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Tuesday, 11 February 2014

image for Documents Reveal That Beatles Almost Joined Lawrence Welk's TV Show
Television and music might have been different had two Lennons joined forces

ESCONDIDO, CA-Recently discovered archives at the Lawrence Welk resort near this city, belonging to the eponymous bandleader suggest that the Beatles might have joined Welk and his Musical Family when they visited the United States in 1964.

There seems to have been some confusion between the identity of Beatles member John Lennon and Welk's singing group The Lennon Sisters, which led Welk, accordion player Myron Floren, producer Jim Hobson and musical director George Cates to suggest that the Beatles join such acts as the Lennon Sisters, tap dancer Arthur Duncan, singer Mary Lou Metzger, clarinet player Henry Cuesta and Irish baritone Joe Feeney. Apparently Welk thought that singer John Lennon was a distant cousin or brother of Welk's Lennon sisters and wanted to have John Lennon and his British group on his show.

At the time, Lawrence Welk had his own variety show on ABC television, which would run until 1971, and in syndication until 1982. The Beatles made their debut on CBS television's The Ed Sullivan show; a performance which changed musical history in the United States and elsewhere, most music historians say.

It would have to be necessary to change the group's name from a group of insects to one that sounded like a quartet, noted one memo from Welk to Cates. "Some of our staff members might think that if we have insects loose on our stage, then there might be screaming and it'd be high time to call the Orkin® Man," Welk wrote. "How about the Liverpudlians or the English 4 instead?"

The idea of teaming John Lennon, Paul McCartney, Ringo Starr and George Harrison with Kathy, Janet, Peggy and Dianne Lennon did hold promise. "The Liverpool guys have a song called 'Sisters, O Sisters' which we could have them serenade for the real Lennon Sisters," wrote Welk in the same memo with emphasis added by Welk. "That would be the performance of the year! Take that Ed!"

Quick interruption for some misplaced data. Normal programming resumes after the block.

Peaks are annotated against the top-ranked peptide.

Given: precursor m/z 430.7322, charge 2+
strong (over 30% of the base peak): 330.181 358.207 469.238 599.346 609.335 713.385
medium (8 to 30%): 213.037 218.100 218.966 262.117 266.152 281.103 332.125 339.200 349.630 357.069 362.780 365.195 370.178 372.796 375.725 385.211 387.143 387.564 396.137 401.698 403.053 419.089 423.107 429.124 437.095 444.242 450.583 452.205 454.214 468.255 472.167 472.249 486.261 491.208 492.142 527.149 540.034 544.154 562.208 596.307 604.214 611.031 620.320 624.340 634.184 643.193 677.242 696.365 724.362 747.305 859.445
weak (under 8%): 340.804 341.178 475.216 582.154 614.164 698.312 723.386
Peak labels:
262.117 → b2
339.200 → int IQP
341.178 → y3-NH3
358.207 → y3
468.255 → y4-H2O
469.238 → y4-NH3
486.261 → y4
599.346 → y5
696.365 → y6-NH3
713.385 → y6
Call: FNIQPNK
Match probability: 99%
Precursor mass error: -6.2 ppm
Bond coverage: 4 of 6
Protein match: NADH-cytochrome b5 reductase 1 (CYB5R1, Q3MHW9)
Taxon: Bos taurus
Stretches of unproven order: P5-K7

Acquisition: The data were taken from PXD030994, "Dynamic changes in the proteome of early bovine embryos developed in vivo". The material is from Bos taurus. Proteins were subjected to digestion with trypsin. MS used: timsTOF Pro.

Given Welk's demographic, the group from Liverpool would have had to change its appearance. No mop-style hairdos would have been allowed on Welk's TV show. "We would encourage the Liverpudlians to wear derby hats and canes with their black Petrocelli® suits if we can get them to appear on our show," Welk wrote in another memo. "None of these regular suits or Pan Am bags around here."

And the lads from Liverpool would have to be careful with their songs as well. Nothing about love, strawberry fields, peace or Eleanor Rigby would likely would have been permitted by Welk, a manager at the resort who did not want to be named suggested. Instead, Welk would probably have urged the quartet to perform such wholesome fare as "I've Got Tuppence", "Chim, Chim, Cheree" or "The White Cliffs of Dover".

And for John Lennon to get in bed with Yoko Ono on the show? According to the resort manager, that would have been the end of both the Beatles and Lawrence Welk.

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